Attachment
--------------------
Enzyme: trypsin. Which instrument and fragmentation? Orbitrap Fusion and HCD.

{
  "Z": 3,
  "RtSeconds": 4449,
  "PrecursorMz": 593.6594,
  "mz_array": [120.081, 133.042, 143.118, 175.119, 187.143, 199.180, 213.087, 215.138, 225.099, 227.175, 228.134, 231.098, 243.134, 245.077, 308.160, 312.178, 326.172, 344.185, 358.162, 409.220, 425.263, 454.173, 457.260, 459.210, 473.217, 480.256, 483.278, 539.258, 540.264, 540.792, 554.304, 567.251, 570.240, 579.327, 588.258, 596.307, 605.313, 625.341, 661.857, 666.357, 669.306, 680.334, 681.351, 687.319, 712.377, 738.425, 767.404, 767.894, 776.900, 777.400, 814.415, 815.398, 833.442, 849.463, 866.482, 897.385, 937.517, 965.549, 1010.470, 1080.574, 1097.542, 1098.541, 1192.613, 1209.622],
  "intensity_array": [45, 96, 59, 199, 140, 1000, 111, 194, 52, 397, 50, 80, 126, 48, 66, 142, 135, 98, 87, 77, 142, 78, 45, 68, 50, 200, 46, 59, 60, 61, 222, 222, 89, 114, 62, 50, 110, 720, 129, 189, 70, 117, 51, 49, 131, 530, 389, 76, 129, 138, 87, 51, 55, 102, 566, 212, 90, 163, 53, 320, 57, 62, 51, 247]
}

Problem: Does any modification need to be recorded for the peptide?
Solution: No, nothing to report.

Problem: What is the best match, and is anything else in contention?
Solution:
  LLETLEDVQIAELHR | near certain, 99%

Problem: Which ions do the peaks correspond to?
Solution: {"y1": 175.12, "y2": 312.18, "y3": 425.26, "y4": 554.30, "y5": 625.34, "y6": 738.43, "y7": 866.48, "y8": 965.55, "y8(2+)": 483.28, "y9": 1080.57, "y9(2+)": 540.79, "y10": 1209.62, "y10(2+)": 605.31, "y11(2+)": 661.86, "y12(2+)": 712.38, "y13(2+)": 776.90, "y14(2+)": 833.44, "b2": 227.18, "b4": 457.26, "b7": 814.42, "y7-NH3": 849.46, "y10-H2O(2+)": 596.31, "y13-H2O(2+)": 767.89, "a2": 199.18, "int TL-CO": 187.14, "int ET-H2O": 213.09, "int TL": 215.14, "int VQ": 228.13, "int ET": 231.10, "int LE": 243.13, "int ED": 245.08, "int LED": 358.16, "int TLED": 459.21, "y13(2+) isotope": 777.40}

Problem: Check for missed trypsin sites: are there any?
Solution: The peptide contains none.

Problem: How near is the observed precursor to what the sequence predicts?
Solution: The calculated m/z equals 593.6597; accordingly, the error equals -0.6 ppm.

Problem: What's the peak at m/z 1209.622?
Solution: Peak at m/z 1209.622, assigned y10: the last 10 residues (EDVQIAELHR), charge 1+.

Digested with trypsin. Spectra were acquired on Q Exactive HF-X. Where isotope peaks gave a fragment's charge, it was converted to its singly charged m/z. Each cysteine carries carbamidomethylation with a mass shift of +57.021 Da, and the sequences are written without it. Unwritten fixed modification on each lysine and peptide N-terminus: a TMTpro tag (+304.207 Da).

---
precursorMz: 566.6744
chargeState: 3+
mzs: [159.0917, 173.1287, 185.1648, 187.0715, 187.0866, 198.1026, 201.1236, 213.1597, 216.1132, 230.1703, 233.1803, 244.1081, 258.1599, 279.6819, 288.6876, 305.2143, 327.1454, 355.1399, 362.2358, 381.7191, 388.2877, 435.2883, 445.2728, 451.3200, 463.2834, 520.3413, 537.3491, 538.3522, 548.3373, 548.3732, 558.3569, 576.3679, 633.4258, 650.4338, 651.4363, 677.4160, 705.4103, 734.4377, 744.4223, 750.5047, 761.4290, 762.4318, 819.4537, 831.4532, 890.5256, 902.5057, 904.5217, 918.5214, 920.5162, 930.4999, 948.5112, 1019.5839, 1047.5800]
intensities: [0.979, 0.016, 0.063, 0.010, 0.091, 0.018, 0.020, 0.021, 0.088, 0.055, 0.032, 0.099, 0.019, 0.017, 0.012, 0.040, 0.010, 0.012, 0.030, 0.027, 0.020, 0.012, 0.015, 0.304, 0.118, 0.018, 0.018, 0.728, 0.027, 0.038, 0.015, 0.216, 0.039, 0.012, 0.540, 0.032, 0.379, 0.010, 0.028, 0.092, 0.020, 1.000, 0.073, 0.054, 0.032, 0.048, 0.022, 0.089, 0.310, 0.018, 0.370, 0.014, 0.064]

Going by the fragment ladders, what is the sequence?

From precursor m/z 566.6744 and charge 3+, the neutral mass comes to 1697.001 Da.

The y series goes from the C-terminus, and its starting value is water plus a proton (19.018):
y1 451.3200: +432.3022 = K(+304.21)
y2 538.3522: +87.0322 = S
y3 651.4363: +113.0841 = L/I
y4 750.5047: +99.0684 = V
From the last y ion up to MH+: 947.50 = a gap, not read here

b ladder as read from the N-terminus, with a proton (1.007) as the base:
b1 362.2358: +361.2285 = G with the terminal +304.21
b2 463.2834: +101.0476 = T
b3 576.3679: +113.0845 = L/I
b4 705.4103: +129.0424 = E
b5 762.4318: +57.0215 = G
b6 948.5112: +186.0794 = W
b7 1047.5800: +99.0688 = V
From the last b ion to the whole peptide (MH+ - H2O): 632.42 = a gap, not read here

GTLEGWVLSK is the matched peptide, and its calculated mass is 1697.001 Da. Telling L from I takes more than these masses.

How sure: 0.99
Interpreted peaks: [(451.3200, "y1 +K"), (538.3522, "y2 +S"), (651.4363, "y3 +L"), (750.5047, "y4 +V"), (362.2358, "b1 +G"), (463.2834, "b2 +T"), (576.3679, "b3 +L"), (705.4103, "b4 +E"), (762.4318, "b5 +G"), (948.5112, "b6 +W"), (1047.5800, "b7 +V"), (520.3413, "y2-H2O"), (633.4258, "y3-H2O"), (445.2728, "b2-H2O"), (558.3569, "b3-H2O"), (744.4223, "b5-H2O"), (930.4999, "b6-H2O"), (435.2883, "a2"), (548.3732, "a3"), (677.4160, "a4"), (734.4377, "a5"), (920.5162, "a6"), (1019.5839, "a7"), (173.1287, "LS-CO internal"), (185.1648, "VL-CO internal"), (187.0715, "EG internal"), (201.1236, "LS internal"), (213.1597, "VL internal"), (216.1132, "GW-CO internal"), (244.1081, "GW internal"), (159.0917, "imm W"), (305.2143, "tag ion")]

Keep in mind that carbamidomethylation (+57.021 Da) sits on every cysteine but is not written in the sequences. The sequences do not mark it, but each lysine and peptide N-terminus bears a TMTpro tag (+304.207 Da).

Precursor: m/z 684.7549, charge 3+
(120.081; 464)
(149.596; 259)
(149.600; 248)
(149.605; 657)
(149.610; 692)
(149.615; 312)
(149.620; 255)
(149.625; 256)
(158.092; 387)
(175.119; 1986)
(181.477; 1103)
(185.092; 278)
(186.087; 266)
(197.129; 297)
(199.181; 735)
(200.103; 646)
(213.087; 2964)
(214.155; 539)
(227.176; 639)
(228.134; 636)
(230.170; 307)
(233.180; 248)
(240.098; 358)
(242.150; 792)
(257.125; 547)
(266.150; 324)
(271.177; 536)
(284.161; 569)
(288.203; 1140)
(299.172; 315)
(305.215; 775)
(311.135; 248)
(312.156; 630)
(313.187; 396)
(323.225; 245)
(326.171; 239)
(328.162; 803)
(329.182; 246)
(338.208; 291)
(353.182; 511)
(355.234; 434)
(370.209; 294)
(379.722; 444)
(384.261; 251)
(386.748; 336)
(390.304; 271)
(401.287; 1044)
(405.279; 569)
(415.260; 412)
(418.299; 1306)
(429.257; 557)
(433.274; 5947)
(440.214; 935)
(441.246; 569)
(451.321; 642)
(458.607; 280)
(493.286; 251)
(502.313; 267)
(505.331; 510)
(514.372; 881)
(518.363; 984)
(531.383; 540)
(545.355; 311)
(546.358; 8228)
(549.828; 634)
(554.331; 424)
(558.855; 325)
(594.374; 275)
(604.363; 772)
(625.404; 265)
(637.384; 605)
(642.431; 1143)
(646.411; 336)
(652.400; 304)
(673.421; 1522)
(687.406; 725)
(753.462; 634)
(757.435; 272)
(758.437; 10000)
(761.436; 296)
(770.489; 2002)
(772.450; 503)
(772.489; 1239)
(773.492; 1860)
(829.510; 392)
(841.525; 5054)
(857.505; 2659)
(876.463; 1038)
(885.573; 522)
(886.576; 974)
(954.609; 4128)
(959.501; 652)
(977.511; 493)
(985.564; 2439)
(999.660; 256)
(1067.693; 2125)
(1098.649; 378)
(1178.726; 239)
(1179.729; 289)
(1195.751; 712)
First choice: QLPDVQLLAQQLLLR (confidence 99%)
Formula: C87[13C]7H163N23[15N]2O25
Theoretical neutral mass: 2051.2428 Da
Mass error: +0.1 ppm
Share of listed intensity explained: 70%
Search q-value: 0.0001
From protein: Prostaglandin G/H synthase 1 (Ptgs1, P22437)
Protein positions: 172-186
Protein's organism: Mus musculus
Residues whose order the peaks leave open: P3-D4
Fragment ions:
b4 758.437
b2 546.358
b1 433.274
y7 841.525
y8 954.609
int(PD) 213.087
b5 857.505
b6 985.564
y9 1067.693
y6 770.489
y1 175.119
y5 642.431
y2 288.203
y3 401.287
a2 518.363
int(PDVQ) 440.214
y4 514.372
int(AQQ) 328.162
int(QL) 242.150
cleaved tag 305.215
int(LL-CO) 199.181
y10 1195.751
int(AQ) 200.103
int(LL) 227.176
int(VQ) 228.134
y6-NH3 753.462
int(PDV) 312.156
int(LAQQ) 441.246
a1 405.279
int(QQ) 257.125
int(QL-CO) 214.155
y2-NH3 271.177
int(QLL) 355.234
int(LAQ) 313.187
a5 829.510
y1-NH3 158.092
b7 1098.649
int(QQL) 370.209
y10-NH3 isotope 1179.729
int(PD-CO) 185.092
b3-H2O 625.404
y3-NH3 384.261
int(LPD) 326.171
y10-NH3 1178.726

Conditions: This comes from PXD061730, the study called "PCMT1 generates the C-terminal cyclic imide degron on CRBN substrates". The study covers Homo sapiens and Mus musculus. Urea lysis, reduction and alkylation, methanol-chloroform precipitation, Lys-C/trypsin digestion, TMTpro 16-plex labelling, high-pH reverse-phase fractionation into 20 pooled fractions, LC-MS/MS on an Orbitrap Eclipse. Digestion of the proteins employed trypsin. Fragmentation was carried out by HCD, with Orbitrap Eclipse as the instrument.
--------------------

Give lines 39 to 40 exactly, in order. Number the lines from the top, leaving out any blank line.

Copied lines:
b3 576.3679: +113.0845 = L/I
b4 705.4103: +129.0424 = E